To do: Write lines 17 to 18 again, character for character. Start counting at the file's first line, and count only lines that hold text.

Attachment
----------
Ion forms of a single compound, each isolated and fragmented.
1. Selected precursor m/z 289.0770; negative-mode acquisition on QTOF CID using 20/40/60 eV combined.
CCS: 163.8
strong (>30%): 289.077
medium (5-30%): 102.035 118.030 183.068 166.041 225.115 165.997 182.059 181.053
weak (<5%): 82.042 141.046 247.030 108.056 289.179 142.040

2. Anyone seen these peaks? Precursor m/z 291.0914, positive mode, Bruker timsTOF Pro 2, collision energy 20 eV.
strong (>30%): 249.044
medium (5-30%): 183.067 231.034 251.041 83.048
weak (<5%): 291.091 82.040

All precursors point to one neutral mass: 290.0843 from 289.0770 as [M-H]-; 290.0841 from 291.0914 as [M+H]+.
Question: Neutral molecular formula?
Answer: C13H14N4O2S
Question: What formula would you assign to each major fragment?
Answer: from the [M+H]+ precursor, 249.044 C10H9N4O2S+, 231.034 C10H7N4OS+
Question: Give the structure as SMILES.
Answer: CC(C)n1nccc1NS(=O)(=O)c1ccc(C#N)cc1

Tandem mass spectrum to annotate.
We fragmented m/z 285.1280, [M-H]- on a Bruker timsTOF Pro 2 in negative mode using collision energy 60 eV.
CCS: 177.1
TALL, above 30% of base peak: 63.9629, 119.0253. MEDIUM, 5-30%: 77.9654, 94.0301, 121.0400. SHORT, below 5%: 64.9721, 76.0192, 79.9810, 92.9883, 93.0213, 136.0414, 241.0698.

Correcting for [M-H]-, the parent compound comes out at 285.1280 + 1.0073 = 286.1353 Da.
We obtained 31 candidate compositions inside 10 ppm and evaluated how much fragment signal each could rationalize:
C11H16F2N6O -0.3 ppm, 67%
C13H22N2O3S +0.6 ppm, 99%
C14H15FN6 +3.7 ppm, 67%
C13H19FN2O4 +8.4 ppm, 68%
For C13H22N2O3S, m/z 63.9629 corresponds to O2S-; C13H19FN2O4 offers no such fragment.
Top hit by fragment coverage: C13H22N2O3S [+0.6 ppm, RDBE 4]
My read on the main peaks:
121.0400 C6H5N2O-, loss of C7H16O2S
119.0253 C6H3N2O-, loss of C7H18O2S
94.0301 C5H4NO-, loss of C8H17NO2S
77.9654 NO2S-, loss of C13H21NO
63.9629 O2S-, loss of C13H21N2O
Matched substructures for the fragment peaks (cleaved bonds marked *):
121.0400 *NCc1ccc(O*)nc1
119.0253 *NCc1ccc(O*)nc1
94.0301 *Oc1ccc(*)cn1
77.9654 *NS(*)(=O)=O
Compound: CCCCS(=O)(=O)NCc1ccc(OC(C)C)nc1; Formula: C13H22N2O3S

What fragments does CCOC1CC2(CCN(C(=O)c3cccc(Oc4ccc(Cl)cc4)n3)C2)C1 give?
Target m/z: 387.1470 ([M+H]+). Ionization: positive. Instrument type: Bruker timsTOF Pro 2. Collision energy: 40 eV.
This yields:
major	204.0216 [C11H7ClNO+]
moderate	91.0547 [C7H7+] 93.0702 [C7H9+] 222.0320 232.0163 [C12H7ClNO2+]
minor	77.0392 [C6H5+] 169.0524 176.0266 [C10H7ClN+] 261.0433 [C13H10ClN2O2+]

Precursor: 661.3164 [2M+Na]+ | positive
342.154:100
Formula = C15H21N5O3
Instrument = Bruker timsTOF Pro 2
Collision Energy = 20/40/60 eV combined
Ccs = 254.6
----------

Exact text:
Answer: CC(C)n1nccc1NS(=O)(=O)c1ccc(C#N)cc1

Tandem mass spectrum to annotate.